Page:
Further confirmation that this was no meteorite seems to be given by the object's speed. Assuming more or less flat terrain (and though the vicinity of Baton Rouge is considered hilly by Louisiana standards, the State is one of the flattest in the Union and this area is at most gently rolling) and an observer whose eyes were a bit more than 1.50 meters above the ground — the math is here — the horizon is about 4.4 km away. The distance covered by the object within the witnesses' field of vision was thus a maximum 9 kilometers, but probably only about two-thirds of that (since they surely didn't notice it the instant it rose over their horizon, although once they saw it, they must with equal certainty have tracked it to the very end). If, then, it covered 6 to 9 km in something like 15 seconds, it was traveling at no more than 2200 km an hour. This is considerably less than the 11,000 km/h minimum impact velocity of an object freefalling to Earth from space. Furthermore, if we can trust Dunbar's witnesses on the height of the object above the ground, and as he explicitly states, directly above their heads — yet such perceptions of distance against a featureless sky are notoriously subject to error, even among trained pilots — its trajectory must have been far flatter than that of any normal meteor: it was 200 m above the ground and continued to travel at least 6 km (to the horizon, then "a few seconds") before it crashed, an angle of at most 1.9°. He speaks of it, at any rate, as on a more or less level trajectory.



edit on 10-1-2011 by facelift because: trying to fix stupid ass link



posted on Jan, 10 2011 @ 02:04 PM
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reply to post by facelift
 


Good find



posted on Jan, 10 2011 @ 02:10 PM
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It's a great OP and superb slice of history involving someone who's a household name for much of the West. S&F.

There's a description of a large orange-red, fiery ball that passes overhead. Heat is felt from it and then there's a loud crashing sound. When they go and look, the area is all broken up and burned.

Instead of a UFO, it has the hallmarks of a meteorite impact.

Given the details in the account, I wonder if any 'meteorite hunters' have tried to find the impact site? Also, would it be possible to use Google Satellite to see if the crater remains?



posted on Jan, 10 2011 @ 02:12 PM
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Originally posted by igigi
reply to post by Kayzar
 


Mmm... re-read the OP, I think you missed some of the salient points. Yes, it was a sighting by William Dunbar, but.. BUT (wait for it)!: communicated by Thomas Jefferson TO the American Philosophical Society.

EDIT: also, what meteors do you know of described as "to be the size of a large house" ... and "200 yards above the surface of the earth, wholly luminous, but not emitting sparks"?
edit on 10-1-2011 by igigi because: skulduggery.


Meteors don't give off sparks, and as far as the distances they are just a guess and are subjet to error. How do you guess the dimensions of something that is glowing at night time? Something that was glowing bright would obscure the actual size of the object
""Gentlemen, I would rather believe that two Yankee professors would lie than believe that stones fall from heaven"- Thomas Jefferson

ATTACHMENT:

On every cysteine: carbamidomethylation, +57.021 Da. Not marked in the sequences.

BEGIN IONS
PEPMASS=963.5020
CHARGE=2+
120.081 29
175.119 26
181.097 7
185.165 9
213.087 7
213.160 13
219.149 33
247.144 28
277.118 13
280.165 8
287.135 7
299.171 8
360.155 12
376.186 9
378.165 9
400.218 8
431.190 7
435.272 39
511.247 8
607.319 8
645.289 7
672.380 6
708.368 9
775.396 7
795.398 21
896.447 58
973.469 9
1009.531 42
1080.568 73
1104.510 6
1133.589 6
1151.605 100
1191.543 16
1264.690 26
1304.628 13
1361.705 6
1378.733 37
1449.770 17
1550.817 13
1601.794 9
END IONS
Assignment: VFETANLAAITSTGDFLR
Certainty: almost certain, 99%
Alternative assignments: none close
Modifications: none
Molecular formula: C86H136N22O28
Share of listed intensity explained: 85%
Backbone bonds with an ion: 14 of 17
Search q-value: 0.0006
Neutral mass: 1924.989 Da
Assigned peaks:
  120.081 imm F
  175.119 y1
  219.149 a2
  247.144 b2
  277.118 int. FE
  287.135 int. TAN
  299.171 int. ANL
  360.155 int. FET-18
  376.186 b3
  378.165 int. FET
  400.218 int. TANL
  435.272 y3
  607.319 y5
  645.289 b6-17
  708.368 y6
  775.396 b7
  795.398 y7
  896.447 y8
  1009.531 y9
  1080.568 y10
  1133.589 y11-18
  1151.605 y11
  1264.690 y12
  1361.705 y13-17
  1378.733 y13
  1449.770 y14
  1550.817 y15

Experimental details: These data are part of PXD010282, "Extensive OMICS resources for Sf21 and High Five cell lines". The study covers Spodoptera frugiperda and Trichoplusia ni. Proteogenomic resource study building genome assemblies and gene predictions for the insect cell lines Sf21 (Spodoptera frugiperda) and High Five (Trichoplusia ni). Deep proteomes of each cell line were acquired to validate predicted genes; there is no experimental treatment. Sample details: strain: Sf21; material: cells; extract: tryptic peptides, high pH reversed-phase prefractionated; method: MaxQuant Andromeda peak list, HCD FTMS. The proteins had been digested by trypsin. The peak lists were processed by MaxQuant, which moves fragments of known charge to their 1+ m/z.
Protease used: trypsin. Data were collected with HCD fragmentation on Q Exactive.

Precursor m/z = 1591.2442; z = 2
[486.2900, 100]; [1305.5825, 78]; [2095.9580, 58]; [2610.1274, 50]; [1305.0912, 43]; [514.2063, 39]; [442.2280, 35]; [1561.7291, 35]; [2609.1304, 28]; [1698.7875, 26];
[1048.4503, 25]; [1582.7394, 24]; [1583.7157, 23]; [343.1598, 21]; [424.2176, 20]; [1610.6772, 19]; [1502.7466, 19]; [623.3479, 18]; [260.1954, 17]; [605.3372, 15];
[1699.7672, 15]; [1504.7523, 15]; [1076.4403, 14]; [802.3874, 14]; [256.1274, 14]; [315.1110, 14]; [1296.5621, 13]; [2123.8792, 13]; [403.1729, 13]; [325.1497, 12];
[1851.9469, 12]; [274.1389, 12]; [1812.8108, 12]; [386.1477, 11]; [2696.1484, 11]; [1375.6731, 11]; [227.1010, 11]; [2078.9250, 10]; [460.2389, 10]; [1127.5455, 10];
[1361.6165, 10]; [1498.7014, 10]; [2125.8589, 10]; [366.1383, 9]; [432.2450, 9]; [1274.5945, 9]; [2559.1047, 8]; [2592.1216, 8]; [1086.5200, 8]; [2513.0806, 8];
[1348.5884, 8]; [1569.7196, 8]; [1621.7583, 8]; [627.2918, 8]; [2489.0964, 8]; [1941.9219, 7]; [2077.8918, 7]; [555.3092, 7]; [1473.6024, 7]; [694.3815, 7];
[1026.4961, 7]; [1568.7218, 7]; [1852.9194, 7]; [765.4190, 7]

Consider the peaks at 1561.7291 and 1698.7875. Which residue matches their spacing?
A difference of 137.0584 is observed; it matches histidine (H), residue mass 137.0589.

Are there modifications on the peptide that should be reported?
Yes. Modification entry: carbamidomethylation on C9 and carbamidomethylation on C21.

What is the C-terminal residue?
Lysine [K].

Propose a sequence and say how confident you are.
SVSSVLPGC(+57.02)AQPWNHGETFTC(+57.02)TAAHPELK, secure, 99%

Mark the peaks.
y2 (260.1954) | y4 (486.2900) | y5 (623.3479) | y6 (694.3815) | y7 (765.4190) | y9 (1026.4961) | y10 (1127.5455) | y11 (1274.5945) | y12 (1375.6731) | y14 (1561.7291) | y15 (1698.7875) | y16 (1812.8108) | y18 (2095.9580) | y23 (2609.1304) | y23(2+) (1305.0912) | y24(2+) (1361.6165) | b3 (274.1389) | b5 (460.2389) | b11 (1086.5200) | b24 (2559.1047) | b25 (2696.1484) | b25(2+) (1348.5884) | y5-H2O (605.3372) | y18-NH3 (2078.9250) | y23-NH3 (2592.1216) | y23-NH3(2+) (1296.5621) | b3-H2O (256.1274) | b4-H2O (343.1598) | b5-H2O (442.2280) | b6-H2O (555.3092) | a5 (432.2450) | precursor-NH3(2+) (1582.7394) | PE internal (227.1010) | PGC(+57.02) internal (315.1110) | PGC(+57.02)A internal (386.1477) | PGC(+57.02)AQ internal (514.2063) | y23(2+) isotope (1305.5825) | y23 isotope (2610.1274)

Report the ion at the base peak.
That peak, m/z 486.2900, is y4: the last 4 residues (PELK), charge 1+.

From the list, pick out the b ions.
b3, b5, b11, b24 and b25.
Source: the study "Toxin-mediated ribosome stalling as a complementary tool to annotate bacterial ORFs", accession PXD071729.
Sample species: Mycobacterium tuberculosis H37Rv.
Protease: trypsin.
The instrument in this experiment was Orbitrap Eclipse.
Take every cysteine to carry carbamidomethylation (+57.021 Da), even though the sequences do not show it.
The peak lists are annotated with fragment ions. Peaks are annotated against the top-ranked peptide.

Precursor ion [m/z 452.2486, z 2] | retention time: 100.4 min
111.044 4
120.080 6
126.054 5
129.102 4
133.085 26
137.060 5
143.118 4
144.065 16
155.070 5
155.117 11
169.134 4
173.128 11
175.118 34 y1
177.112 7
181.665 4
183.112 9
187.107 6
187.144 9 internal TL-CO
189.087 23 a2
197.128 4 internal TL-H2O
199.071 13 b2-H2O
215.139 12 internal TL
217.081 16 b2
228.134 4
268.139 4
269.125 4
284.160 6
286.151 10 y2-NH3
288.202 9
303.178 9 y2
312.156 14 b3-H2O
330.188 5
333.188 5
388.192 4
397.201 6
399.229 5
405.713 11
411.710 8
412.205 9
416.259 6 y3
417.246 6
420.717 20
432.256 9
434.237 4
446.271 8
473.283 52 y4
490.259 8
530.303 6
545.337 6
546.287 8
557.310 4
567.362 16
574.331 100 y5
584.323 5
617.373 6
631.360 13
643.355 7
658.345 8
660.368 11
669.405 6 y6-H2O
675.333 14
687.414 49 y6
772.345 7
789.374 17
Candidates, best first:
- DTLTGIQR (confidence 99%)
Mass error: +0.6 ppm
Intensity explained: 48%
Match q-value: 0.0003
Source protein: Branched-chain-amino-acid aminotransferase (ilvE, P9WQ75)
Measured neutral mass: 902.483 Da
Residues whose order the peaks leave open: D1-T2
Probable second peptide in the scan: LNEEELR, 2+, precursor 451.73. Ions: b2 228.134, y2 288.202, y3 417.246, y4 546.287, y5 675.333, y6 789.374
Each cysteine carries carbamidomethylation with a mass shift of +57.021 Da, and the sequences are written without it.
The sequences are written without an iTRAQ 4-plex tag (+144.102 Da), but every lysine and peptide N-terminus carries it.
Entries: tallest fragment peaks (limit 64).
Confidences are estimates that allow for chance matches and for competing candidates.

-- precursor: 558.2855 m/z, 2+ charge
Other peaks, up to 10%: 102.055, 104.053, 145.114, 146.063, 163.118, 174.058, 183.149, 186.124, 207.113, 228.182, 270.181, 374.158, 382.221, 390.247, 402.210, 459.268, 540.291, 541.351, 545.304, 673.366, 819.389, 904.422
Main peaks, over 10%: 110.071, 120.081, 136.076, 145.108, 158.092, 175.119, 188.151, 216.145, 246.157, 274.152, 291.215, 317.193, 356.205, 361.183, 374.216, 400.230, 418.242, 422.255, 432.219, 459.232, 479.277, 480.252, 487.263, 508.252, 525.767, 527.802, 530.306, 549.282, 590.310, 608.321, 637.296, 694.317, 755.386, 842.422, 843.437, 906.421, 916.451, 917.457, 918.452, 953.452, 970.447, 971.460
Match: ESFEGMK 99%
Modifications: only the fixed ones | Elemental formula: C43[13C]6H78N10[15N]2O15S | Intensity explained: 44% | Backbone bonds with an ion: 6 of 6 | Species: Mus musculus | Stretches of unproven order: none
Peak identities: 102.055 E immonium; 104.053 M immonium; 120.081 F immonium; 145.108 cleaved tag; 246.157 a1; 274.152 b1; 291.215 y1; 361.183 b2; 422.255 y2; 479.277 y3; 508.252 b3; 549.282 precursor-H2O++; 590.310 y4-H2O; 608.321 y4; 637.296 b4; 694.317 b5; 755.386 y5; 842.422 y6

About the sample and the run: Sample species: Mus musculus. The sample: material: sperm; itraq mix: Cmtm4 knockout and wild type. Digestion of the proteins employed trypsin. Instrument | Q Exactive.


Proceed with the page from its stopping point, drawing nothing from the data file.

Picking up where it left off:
posted on Jan, 10 2011 @ 02:57 PM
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I thought the same, that it may have been a meteorite impact. But surely, a crater would have been discovered, especially if the object was the size of a house. (Even, if it was half the size, I'd suspect it'd still leave a pretty substantial mark).

As far as the noise, he speaks of a "loud rushing noise" after it disappears. ...Not prior to or during. Also the loud crash afterward...with the sound being heard immediately after the sighting, could it have been a sonic boom or something like that?



posted on Jan, 10 2011 @ 03:03 PM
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reply to post by Juston
 


Depends on the velocity of the object, angle of injection into our atmosphere, etc. Meteors can definitely go super-sonic; most of them reach terminal velocity and break up (emitting "sparks") due to air friction while going through entry.



posted on Jan, 10 2011 @ 03:36 PM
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reply to post by igigi
 


So it seems a lot of things would depend on the velocity. Makes sense.

In the link that facelift posted earlier, it was stated:


Further confirmation that this was no meteorite seems to be given by the object's speed. Assuming more or less flat terrain (and though the vicinity of Baton Rouge is considered hilly by Louisiana standards, the State is one of the flattest in the Union and this area is at most gently rolling) and an observer whose eyes were a bit more than 1.50 meters above the ground — the math is here — the horizon is about 4.4 km away. The distance covered by the object within the witnesses' field of vision was thus a maximum 9 kilometers, but probably only about two-thirds of that (since they surely didn't notice it the instant it rose over their horizon, although once they saw it, they must with equal certainty have tracked it to the very end). If, then, it covered 6 to 9 km in something like 15 seconds, it was traveling at no more than 2200 km an hour. This is considerably less than the 11,000 km/h minimum impact velocity of an object freefalling to Earth from space. Furthermore, if we can trust Dunbar's witnesses on the height of the object above the ground, and as he explicitly states, directly above their heads — yet such perceptions of distance against a featureless sky are notoriously subject to error, even among trained pilots — its trajectory must have been far flatter than that of any normal meteor: it was 200 m above the ground and continued to travel at least 6 km (to the horizon, then "a few seconds") before it crashed, an angle of at most 1.9°. He speaks of it, at any rate, as on a more or less level trajectory.



posted on Jan, 10 2011 @ 03:46 PM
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nope, not a meteorite....
my vote



posted on Jan, 10 2011 @ 08:23 PM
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Originally posted by SonOfTheLawOfOne
Good stuff! I won't be surprised to see this on the front page of ATS by tomorrow.


Thanks. Although I doubt it seeing as how the unfortunate event in AZ makes up about 50% of threads ATM